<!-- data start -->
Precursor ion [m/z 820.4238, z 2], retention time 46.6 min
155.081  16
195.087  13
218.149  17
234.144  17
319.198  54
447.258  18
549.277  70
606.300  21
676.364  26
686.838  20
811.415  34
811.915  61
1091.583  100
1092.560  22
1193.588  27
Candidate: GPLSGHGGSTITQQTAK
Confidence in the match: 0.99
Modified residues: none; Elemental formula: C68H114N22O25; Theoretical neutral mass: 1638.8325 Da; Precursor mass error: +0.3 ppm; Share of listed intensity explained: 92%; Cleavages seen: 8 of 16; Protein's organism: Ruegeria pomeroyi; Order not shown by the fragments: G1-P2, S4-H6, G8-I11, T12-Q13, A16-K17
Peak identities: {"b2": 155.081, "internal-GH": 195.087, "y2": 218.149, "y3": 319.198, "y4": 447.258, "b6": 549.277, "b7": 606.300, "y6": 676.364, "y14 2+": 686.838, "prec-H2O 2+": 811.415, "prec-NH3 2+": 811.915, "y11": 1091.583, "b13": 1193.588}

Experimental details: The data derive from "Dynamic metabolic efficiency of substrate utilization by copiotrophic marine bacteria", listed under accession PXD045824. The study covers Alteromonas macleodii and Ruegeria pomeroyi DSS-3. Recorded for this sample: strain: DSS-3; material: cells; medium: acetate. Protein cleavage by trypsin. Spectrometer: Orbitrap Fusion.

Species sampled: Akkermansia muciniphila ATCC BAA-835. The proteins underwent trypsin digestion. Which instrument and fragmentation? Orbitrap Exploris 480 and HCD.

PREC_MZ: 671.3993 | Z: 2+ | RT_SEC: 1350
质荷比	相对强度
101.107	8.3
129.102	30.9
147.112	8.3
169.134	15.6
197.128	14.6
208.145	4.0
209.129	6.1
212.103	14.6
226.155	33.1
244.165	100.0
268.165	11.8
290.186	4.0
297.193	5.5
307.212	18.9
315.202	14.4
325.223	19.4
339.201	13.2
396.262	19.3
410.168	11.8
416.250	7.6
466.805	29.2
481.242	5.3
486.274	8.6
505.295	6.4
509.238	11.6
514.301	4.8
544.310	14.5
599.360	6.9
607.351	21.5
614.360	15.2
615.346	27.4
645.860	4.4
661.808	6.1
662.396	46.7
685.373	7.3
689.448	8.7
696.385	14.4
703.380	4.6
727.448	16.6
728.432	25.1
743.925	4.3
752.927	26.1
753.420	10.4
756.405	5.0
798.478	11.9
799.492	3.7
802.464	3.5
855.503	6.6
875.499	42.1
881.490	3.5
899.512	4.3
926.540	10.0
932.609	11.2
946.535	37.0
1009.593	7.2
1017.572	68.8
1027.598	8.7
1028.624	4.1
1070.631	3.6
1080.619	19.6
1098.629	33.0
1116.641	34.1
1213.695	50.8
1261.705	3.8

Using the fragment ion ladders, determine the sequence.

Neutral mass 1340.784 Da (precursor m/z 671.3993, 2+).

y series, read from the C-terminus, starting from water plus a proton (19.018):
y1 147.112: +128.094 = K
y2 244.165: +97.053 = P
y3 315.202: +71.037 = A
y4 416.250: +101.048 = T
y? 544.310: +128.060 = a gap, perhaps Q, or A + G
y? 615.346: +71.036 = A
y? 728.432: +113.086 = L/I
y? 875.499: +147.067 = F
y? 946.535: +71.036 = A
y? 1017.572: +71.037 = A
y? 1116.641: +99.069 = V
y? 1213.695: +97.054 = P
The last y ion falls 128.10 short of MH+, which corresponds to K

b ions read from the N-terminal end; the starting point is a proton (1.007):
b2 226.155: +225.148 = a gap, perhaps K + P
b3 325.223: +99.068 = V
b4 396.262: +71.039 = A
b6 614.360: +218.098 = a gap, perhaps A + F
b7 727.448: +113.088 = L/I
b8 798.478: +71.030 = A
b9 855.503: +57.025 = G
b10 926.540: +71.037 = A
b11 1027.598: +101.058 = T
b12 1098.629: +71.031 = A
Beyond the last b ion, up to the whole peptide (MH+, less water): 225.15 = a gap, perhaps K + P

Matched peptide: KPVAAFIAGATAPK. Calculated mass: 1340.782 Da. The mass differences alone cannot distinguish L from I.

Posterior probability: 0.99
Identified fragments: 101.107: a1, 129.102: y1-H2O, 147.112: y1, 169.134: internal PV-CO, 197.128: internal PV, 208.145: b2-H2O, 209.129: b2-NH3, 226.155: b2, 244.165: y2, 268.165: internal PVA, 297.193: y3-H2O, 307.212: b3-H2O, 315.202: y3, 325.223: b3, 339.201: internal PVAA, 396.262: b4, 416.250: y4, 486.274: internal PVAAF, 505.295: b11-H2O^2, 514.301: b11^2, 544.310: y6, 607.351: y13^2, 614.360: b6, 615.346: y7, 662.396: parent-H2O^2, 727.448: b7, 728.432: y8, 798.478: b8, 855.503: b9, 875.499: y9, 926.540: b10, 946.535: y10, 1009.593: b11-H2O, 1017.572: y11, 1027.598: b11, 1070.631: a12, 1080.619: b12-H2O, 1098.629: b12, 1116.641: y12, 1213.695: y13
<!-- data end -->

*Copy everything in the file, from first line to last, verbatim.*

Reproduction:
Precursor ion [m/z 820.4238, z 2], retention time 46.6 min
155.081  16
195.087  13
218.149  17
234.144  17
319.198  54
447.258  18
549.277  70
606.300  21
676.364  26
686.838  20
811.415  34
811.915  61
1091.583  100
1092.560  22
1193.588  27
Candidate: GPLSGHGGSTITQQTAK
Confidence in the match: 0.99
Modified residues: none; Elemental formula: C68H114N22O25; Theoretical neutral mass: 1638.8325 Da; Precursor mass error: +0.3 ppm; Share of listed intensity explained: 92%; Cleavages seen: 8 of 16; Protein's organism: Ruegeria pomeroyi; Order not shown by the fragments: G1-P2, S4-H6, G8-I11, T12-Q13, A16-K17
Peak identities: {"b2": 155.081, "internal-GH": 195.087, "y2": 218.149, "y3": 319.198, "y4": 447.258, "b6": 549.277, "b7": 606.300, "y6": 676.364, "y14 2+": 686.838, "prec-H2O 2+": 811.415, "prec-NH3 2+": 811.915, "y11": 1091.583, "b13": 1193.588}

Experimental details: The data derive from "Dynamic metabolic efficiency of substrate utilization by copiotrophic marine bacteria", listed under accession PXD045824. The study covers Alteromonas macleodii and Ruegeria pomeroyi DSS-3. Recorded for this sample: strain: DSS-3; material: cells; medium: acetate. Protein cleavage by trypsin. Spectrometer: Orbitrap Fusion.

Species sampled: Akkermansia muciniphila ATCC BAA-835. The proteins underwent trypsin digestion. Which instrument and fragmentation? Orbitrap Exploris 480 and HCD.

PREC_MZ: 671.3993 | Z: 2+ | RT_SEC: 1350
质荷比	相对强度
101.107	8.3
129.102	30.9
147.112	8.3
169.134	15.6
197.128	14.6
208.145	4.0
209.129	6.1
212.103	14.6
226.155	33.1
244.165	100.0
268.165	11.8
290.186	4.0
297.193	5.5
307.212	18.9
315.202	14.4
325.223	19.4
339.201	13.2
396.262	19.3
410.168	11.8
416.250	7.6
466.805	29.2
481.242	5.3
486.274	8.6
505.295	6.4
509.238	11.6
514.301	4.8
544.310	14.5
599.360	6.9
607.351	21.5
614.360	15.2
615.346	27.4
645.860	4.4
661.808	6.1
662.396	46.7
685.373	7.3
689.448	8.7
696.385	14.4
703.380	4.6
727.448	16.6
728.432	25.1
743.925	4.3
752.927	26.1
753.420	10.4
756.405	5.0
798.478	11.9
799.492	3.7
802.464	3.5
855.503	6.6
875.499	42.1
881.490	3.5
899.512	4.3
926.540	10.0
932.609	11.2
946.535	37.0
1009.593	7.2
1017.572	68.8
1027.598	8.7
1028.624	4.1
1070.631	3.6
1080.619	19.6
1098.629	33.0
1116.641	34.1
1213.695	50.8
1261.705	3.8

Using the fragment ion ladders, determine the sequence.

Neutral mass 1340.784 Da (precursor m/z 671.3993, 2+).

y series, read from the C-terminus, starting from water plus a proton (19.018):
y1 147.112: +128.094 = K
y2 244.165: +97.053 = P
y3 315.202: +71.037 = A
y4 416.250: +101.048 = T
y? 544.310: +128.060 = a gap, perhaps Q, or A + G
y? 615.346: +71.036 = A
y? 728.432: +113.086 = L/I
y? 875.499: +147.067 = F
y? 946.535: +71.036 = A
y? 1017.572: +71.037 = A
y? 1116.641: +99.069 = V
y? 1213.695: +97.054 = P
The last y ion falls 128.10 short of MH+, which corresponds to K

b ions read from the N-terminal end; the starting point is a proton (1.007):
b2 226.155: +225.148 = a gap, perhaps K + P
b3 325.223: +99.068 = V
b4 396.262: +71.039 = A
b6 614.360: +218.098 = a gap, perhaps A + F
b7 727.448: +113.088 = L/I
b8 798.478: +71.030 = A
b9 855.503: +57.025 = G
b10 926.540: +71.037 = A
b11 1027.598: +101.058 = T
b12 1098.629: +71.031 = A
Beyond the last b ion, up to the whole peptide (MH+, less water): 225.15 = a gap, perhaps K + P

Matched peptide: KPVAAFIAGATAPK. Calculated mass: 1340.782 Da. The mass differences alone cannot distinguish L from I.

Posterior probability: 0.99
Identified fragments: 101.107: a1, 129.102: y1-H2O, 147.112: y1, 169.134: internal PV-CO, 197.128: internal PV, 208.145: b2-H2O, 209.129: b2-NH3, 226.155: b2, 244.165: y2, 268.165: internal PVA, 297.193: y3-H2O, 307.212: b3-H2O, 315.202: y3, 325.223: b3, 339.201: internal PVAA, 396.262: b4, 416.250: y4, 486.274: internal PVAAF, 505.295: b11-H2O^2, 514.301: b11^2, 544.310: y6, 607.351: y13^2, 614.360: b6, 615.346: y7, 662.396: parent-H2O^2, 727.448: b7, 728.432: y8, 798.478: b8, 855.503: b9, 875.499: y9, 926.540: b10, 946.535: y10, 1009.593: b11-H2O, 1017.572: y11, 1027.598: b11, 1070.631: a12, 1080.619: b12-H2O, 1098.629: b12, 1116.641: y12, 1213.695: y13